Educators Share Maker, STEM, and Digital Literacy Tools

Educators presented a bevy of digital tools for classroom learning during the ISTE/SLJ "60 Tools in 60 Minutes" webinar.
A panel of educators tore through a recent afternoon, presenting online tools for maker spaces, STEM lessons, and digital literacy during School Library Journal’s webcast, “60 Tools in 60 Minutes." Moderated by SLJ’s executive editor Kathy Ishizuka, four guests brought coding tools, literacy apps, and toy suggestions meant to enliven and stretch school librarians eager to breathe some digital know-how into their classrooms and schools.

Monica Cabarcas

Monica Cabarcas started off the event explaining her passion for Sphero and Ollie, robots that are controlled through Bluetooth via apps. The librarian at Albemarle High School in Charlottesville, VA. recently played host to a Spheropalooza, where students designed driving courses for the robotic toys, using painters tape, ramps, and, of course, their coding skills. Cabarcas believes students need to get their hands on tech tools as part of their education. And as they create and build, she often encourages high schoolers to license their work on Creative Commons so they can not only share their work but control how it’s shared. The service now supports multiple search engine extensions, including Chrome, making the entire process that much more accessible. “I’m all for anything that encourages students to take an extra step in licensing their work,” she says.

Coding comes alive

Heidi Williams, head of school at Jefferson Lighthouse Elementary in Racine, WI is a fierce proponent of bringing digital literacy lessons into the classroom. As the author of the upcoming book, No Fear Coding: Computational Thinking Across the K–5 Curriculum (International Society for Technology in Education, 2017), Williams believes the Internet is a powerful tool for 21st Century skills. Favorite tools of her include and its Hour of Code, which aligns coding lessons—even those for non-readers—to math and literacy standards. Scratch, too, is one she turns to regularly with students, a coding program developed at the Massachusetts Institute of Technology, which lets children produce their own games. Williams also mentioned ARIS, an open sourced augmented reality app that lets students create augmented maps and help them think “computationally,” she said.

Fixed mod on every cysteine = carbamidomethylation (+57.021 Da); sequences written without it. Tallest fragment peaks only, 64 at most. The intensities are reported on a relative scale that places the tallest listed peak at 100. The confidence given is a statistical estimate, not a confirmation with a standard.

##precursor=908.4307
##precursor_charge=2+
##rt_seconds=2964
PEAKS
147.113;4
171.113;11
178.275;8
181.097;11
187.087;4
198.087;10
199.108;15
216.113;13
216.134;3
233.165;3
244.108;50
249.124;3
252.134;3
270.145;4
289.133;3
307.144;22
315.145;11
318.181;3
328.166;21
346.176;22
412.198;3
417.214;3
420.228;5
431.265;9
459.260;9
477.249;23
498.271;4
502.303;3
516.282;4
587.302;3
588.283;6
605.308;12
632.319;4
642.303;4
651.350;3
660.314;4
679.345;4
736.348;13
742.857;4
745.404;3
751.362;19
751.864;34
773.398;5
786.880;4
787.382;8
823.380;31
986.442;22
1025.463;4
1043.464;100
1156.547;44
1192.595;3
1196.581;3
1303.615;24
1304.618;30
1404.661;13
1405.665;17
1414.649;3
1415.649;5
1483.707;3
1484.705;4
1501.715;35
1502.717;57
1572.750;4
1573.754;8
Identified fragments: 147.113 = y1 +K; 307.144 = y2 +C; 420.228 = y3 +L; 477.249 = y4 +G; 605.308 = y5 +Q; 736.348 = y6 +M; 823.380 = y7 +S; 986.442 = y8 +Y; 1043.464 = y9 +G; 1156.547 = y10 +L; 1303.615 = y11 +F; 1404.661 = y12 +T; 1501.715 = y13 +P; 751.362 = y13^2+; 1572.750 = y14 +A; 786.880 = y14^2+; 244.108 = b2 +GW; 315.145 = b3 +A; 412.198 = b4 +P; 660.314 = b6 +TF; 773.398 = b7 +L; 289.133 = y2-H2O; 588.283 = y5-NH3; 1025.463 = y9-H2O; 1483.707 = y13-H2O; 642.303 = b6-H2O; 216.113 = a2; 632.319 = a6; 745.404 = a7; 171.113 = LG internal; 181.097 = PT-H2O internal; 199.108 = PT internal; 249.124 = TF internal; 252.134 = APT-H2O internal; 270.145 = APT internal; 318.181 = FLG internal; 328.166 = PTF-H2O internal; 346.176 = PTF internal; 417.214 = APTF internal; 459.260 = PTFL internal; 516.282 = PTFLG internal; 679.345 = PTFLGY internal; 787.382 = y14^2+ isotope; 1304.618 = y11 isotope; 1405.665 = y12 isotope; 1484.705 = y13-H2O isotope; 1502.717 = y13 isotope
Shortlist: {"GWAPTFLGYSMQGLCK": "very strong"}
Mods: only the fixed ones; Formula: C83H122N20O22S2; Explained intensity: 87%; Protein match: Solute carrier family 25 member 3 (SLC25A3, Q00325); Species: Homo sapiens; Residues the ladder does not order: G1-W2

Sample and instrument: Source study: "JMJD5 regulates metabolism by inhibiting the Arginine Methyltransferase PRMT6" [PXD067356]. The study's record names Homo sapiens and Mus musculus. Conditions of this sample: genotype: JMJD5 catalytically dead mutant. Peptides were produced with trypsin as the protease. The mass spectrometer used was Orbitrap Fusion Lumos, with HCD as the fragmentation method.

Maker movement

Kristina Holzweiss. Photo by Jesse Dittmar

Kristina Holzweiss is certainly a proponent of letting children building something from scratch. But the school library media specialist at Bay Shore (NY) Middle School and SLJ’s 2015 Librarian of the Year likes to see children using yogurt containers, chip bags, and cardboard as well as computers. Maker spaces are a favorite of hers, although Holzweiss believes librarians should think of them not as a place but as “an environment that nurtures the culture of making,” she says. For educators who have very little in the way of a budget, Holzweiss thinks that shouldn’t stop their endeavor. She points to recyclable materials as wonderful tools, including one of her favorite freebies: paint chips from Lowe’s and the Home Depot. For those with budgets a bit deeper, she encourages forays to dollar stores for items such as paint, glue guns, pool noodles, and battery-operated toothbrushes. Her students used the latter two, taped them together, and created a robot that could draw on its own. THERE'S AN APP FOR THAT Daryl Grabarek, SLJ’s senior editor, rounded out the hour-long webcast with a treasure trove of apps. She encouraged educators to learn how to use apps to build on a child’s interest and view them as “opportunities for learning,” particularly with pre-readers and visual and English language learners, says Grabarek, also the editor of SLJ’s monthly newsletter, Curriculum Connections, and its online column Touch and Go.

Daryl Grabarek

Grabarek, also a practicing school librarian, offered some tips on how to evaluate apps, from story line to narration. Then she unveiled some of her favorite productions for students across the curriculum and learning spectrum. Key apps she listed for elementary school-aged children included Nosy Crow’s fairy tale apps, including its latest, The Complete Fairytale Theater, and the "LumiKids" series, which she highlighted for its multi-layered  approach to math concepts. Grabarek also noted short fictional apps with potential for classroom use, such as Slap Happy Larry’s The Artifacts, which follows a 13-year-old boy who loves to collect things, and when deprived of them, moves on to collecting words and facts. Readers explore along with the protagonist by tapping and shaking their devices to engage with the app. For older students, Grabarek mentioned Theodore Gray’s Molecules and Coffee Stain Studio’s The Westport Independent, which she highlighted for its ability to discuss censorship with students. For Grabarek, apps are a ticket to learning opportunities some students may normally never have a chance to experience. “Apps can also bring us to places we wouldn’t normally go,” she noted.  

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